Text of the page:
On a personal level ‘Tony Hogan…’ also really chimed with me, which of course made me love it all the more – though if this was a professional review I would have to cut all this out completely, as its not let me waffle on further. I too was the only child of young single mother in the 1980’s, whilst my father wasn’t a random American and we didn’t get chucked out of the family home – my mother took me with her to university actually, I do remember moving around a lot, never being poor but things being tough (I didn’t get the latest ‘trendy’ shoes – Dr Martens or Kickers, remember them – until after everyone had moved onto the next ones and once I think we had cereals  with water as we couldn’t afford milk, it was just once – and then I had a phase of pouring Ribena all over my dinner, anyway) and I, like Janie, remember loosing myself in the world of libraries and books. Unlike Janie I was more a Spice Girls fan than an Oasis one, though I did see the latter at Knebworth, get me. Also unlike Janie I always felt I was wanted and loved and the fact Janie questions, and has to question, that was another thing that I found so moving and so deftly done in this book. I wanted to be her best friend and Kerry Hudson’s too because of the world and people she had created.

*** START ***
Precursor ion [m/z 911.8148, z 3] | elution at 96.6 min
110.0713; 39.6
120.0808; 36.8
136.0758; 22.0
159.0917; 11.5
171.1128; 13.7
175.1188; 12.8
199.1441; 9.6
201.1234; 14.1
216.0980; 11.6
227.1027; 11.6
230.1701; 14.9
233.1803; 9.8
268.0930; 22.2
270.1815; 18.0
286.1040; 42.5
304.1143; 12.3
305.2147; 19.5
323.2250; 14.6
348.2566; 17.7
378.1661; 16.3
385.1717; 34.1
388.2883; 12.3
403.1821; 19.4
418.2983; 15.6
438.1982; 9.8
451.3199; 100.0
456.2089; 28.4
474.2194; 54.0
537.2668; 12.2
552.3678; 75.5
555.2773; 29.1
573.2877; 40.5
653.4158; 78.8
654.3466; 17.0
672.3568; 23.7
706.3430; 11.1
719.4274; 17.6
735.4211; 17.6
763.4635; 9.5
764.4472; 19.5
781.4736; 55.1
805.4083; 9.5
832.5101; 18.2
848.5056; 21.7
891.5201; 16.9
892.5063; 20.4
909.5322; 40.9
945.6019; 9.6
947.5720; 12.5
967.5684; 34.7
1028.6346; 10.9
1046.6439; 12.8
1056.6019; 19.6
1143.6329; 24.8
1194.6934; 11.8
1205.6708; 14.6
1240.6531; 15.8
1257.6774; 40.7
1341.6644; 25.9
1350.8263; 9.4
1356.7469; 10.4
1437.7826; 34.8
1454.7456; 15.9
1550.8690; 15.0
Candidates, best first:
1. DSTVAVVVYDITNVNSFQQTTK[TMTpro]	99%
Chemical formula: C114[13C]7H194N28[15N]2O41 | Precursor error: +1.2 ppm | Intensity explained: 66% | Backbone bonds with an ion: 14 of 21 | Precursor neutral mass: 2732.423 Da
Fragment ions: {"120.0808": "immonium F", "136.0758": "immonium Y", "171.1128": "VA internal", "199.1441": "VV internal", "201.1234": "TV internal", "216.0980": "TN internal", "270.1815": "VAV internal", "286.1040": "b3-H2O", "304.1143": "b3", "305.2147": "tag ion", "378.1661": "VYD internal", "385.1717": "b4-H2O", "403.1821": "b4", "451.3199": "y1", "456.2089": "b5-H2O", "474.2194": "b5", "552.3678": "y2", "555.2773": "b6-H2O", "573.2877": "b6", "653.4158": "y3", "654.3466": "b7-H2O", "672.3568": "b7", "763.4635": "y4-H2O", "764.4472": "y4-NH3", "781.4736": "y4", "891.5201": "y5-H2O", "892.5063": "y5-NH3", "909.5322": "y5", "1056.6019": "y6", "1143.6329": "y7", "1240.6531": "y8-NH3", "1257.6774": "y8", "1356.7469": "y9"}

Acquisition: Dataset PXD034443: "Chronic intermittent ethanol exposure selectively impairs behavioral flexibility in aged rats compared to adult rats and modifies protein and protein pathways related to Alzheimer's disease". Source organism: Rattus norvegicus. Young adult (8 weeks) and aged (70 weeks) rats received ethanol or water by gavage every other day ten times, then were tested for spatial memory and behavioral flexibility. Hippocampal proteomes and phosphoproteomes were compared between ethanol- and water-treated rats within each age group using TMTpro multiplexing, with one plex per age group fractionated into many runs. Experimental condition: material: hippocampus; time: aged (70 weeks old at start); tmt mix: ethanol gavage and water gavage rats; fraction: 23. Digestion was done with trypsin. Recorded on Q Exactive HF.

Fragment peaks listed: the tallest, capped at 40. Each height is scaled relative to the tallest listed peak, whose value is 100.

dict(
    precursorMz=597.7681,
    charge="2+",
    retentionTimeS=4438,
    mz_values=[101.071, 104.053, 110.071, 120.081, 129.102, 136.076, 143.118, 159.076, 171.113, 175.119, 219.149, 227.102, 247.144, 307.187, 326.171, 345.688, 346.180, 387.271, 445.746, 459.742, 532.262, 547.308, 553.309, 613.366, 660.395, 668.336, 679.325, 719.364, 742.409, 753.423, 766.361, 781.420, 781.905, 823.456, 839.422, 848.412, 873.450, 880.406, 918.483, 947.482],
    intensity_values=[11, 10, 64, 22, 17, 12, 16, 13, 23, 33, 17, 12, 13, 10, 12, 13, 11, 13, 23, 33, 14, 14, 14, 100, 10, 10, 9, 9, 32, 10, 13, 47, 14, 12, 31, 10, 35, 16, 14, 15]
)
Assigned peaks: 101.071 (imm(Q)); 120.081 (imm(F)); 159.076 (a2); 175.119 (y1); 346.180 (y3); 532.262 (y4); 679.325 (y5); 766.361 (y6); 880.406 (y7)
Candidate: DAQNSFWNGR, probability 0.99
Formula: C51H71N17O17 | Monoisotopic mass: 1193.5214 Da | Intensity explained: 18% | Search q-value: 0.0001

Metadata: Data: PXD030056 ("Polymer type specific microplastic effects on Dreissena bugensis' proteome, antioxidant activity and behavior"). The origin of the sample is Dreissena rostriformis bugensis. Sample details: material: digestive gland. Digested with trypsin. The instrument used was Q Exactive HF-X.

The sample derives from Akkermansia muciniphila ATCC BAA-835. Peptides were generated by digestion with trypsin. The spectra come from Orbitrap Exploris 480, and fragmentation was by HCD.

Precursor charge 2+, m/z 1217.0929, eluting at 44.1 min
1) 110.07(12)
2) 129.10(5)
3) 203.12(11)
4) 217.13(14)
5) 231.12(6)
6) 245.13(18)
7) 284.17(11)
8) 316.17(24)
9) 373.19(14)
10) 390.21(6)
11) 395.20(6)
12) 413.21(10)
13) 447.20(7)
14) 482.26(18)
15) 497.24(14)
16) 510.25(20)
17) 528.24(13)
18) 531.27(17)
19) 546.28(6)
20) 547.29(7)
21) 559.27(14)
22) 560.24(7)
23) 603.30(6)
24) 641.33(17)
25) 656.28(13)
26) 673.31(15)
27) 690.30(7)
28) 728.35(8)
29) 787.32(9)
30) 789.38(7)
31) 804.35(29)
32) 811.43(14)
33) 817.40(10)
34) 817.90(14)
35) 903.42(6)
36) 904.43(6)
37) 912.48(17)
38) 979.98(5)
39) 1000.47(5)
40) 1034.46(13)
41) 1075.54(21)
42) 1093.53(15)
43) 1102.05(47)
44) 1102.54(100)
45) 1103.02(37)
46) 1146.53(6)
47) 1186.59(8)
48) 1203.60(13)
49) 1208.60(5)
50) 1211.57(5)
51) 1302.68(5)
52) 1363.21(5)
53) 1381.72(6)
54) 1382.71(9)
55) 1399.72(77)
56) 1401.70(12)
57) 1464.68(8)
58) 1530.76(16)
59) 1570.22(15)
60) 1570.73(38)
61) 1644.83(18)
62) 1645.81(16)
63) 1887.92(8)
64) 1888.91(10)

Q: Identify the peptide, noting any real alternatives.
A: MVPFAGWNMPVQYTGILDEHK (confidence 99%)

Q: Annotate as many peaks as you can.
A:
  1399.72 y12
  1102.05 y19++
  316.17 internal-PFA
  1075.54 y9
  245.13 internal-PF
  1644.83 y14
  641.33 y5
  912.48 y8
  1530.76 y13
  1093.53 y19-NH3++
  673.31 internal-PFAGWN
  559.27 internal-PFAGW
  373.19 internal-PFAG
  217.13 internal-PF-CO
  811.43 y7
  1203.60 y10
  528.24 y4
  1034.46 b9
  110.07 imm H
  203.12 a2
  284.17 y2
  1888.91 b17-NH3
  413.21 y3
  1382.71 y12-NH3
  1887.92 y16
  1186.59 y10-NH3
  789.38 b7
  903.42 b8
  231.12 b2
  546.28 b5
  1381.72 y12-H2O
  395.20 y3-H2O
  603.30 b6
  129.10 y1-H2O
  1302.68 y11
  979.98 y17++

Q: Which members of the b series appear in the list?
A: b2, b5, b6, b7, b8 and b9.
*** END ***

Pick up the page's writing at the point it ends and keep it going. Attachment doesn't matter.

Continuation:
“Running to sit at the little plastic chairs I felt the library’s warm, still air push inside me to slow my thumping heart and the second-hand-shop smell snake up my nostrils, winding itself snug around my insides. When I opened the books, and I could open as many as I liked because it cost us nothing, the pictures lay on my eyes like oil on water and the dancing letters settled on my tongue with the smell and the taste of black-jack sweeties. Whilst Ma bit at her lips, ripped at her cuticles and read old magazines, I was learning how stories made me feel safe.”